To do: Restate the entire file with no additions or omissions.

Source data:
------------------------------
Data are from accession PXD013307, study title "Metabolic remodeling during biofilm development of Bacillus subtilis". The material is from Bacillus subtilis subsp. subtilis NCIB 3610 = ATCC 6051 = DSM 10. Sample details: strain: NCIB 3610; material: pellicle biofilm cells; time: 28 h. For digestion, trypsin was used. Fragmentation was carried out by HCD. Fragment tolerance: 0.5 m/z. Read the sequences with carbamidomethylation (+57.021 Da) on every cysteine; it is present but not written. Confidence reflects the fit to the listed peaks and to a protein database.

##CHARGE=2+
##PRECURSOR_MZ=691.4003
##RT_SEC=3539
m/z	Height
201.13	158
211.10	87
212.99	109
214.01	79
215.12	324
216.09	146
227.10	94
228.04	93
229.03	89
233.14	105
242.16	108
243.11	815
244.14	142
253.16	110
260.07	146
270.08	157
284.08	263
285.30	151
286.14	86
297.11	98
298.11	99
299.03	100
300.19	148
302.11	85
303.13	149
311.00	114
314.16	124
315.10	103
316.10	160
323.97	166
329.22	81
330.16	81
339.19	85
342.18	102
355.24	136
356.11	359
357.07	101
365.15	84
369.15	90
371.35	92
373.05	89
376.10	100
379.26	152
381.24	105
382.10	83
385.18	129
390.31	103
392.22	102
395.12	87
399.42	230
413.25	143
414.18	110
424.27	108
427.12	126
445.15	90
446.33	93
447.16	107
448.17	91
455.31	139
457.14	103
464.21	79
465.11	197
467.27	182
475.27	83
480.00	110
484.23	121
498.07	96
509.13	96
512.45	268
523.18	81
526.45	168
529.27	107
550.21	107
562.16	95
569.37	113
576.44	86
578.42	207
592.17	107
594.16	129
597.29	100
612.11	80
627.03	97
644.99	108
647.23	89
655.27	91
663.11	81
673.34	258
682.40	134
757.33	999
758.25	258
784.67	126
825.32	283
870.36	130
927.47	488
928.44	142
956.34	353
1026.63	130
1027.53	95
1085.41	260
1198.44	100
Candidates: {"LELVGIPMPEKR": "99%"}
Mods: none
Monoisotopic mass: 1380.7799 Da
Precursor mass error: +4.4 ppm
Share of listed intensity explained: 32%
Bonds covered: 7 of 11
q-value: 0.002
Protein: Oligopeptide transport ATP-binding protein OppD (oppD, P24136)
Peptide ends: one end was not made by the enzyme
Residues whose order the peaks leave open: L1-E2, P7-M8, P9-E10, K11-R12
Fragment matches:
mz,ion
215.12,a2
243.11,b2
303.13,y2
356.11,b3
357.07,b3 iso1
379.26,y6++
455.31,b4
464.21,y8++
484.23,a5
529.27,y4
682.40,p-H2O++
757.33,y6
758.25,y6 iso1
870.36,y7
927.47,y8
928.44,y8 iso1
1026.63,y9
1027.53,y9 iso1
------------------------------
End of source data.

Data are from accession PXD013307, study title "Metabolic remodeling during biofilm development of Bacillus subtilis". The material is from Bacillus subtilis subsp. subtilis NCIB 3610 = ATCC 6051 = DSM 10. Sample details: strain: NCIB 3610; material: pellicle biofilm cells; time: 28 h. For digestion, trypsin was used. Fragmentation was carried out by HCD. Fragment tolerance: 0.5 m/z. Read the sequences with carbamidomethylation (+57.021 Da) on every cysteine; it is present but not written. Confidence reflects the fit to the listed peaks and to a protein database.

##CHARGE=2+
##PRECURSOR_MZ=691.4003
##RT_SEC=3539
m/z	Height
201.13	158
211.10	87
212.99	109
214.01	79
215.12	324
216.09	146
227.10	94
228.04	93
229.03	89
233.14	105
242.16	108
243.11	815
244.14	142
253.16	110
260.07	146
270.08	157
284.08	263
285.30	151
286.14	86
297.11	98
298.11	99
299.03	100
300.19	148
302.11	85
303.13	149
311.00	114
314.16	124
315.10	103
316.10	160
323.97	166
329.22	81
330.16	81
339.19	85
342.18	102
355.24	136
356.11	359
357.07	101
365.15	84
369.15	90
371.35	92
373.05	89
376.10	100
379.26	152
381.24	105
382.10	83
385.18	129
390.31	103
392.22	102
395.12	87
399.42	230
413.25	143
414.18	110
424.27	108
427.12	126
445.15	90
446.33	93
447.16	107
448.17	91
455.31	139
457.14	103
464.21	79
465.11	197
467.27	182
475.27	83
480.00	110
484.23	121
498.07	96
509.13	96
512.45	268
523.18	81
526.45	168
529.27	107
550.21	107
562.16	95
569.37	113
576.44	86
578.42	207
592.17	107
594.16	129
597.29	100
612.11	80
627.03	97
644.99	108
647.23	89
655.27	91
663.11	81
673.34	258
682.40	134
757.33	999
758.25	258
784.67	126
825.32	283
870.36	130
927.47	488
928.44	142
956.34	353
1026.63	130
1027.53	95
1085.41	260
1198.44	100
Candidates: {"LELVGIPMPEKR": "99%"}
Mods: none
Monoisotopic mass: 1380.7799 Da
Precursor mass error: +4.4 ppm
Share of listed intensity explained: 32%
Bonds covered: 7 of 11
q-value: 0.002
Protein: Oligopeptide transport ATP-binding protein OppD (oppD, P24136)
Peptide ends: one end was not made by the enzyme
Residues whose order the peaks leave open: L1-E2, P7-M8, P9-E10, K11-R12
Fragment matches:
mz,ion
215.12,a2
243.11,b2
303.13,y2
356.11,b3
357.07,b3 iso1
379.26,y6++
455.31,b4
464.21,y8++
484.23,a5
529.27,y4
682.40,p-H2O++
757.33,y6
758.25,y6 iso1
870.36,y7
927.47,y8
928.44,y8 iso1
1026.63,y9
1027.53,y9 iso1